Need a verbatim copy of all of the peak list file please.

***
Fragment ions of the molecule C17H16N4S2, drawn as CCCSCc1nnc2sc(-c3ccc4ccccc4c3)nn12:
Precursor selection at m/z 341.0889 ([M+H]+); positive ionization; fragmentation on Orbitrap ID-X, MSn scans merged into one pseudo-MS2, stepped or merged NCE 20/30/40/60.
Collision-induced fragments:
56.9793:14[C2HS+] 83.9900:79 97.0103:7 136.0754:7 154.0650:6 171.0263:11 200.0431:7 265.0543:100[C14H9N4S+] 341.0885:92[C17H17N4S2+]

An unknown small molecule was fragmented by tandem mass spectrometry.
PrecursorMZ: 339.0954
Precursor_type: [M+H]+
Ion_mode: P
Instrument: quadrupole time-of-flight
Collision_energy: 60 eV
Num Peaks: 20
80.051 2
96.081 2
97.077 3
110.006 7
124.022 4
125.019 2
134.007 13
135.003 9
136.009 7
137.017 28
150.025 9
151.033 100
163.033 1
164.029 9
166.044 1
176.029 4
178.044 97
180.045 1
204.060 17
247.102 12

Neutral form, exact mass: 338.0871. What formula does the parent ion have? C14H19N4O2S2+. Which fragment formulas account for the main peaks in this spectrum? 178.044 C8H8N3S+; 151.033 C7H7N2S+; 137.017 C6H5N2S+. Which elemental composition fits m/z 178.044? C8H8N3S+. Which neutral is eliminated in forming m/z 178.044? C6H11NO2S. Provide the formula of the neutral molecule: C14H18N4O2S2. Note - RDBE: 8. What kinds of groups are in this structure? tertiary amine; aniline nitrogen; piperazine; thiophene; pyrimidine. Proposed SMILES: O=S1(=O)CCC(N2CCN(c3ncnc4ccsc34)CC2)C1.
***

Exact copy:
Fragment ions of the molecule C17H16N4S2, drawn as CCCSCc1nnc2sc(-c3ccc4ccccc4c3)nn12:
Precursor selection at m/z 341.0889 ([M+H]+); positive ionization; fragmentation on Orbitrap ID-X, MSn scans merged into one pseudo-MS2, stepped or merged NCE 20/30/40/60.
Collision-induced fragments:
56.9793:14[C2HS+] 83.9900:79 97.0103:7 136.0754:7 154.0650:6 171.0263:11 200.0431:7 265.0543:100[C14H9N4S+] 341.0885:92[C17H17N4S2+]

An unknown small molecule was fragmented by tandem mass spectrometry.
PrecursorMZ: 339.0954
Precursor_type: [M+H]+
Ion_mode: P
Instrument: quadrupole time-of-flight
Collision_energy: 60 eV
Num Peaks: 20
80.051 2
96.081 2
97.077 3
110.006 7
124.022 4
125.019 2
134.007 13
135.003 9
136.009 7
137.017 28
150.025 9
151.033 100
163.033 1
164.029 9
166.044 1
176.029 4
178.044 97
180.045 1
204.060 17
247.102 12

Neutral form, exact mass: 338.0871. What formula does the parent ion have? C14H19N4O2S2+. Which fragment formulas account for the main peaks in this spectrum? 178.044 C8H8N3S+; 151.033 C7H7N2S+; 137.017 C6H5N2S+. Which elemental composition fits m/z 178.044? C8H8N3S+. Which neutral is eliminated in forming m/z 178.044? C6H11NO2S. Provide the formula of the neutral molecule: C14H18N4O2S2. Note - RDBE: 8. What kinds of groups are in this structure? tertiary amine; aniline nitrogen; piperazine; thiophene; pyrimidine. Proposed SMILES: O=S1(=O)CCC(N2CCN(c3ncnc4ccsc34)CC2)C1.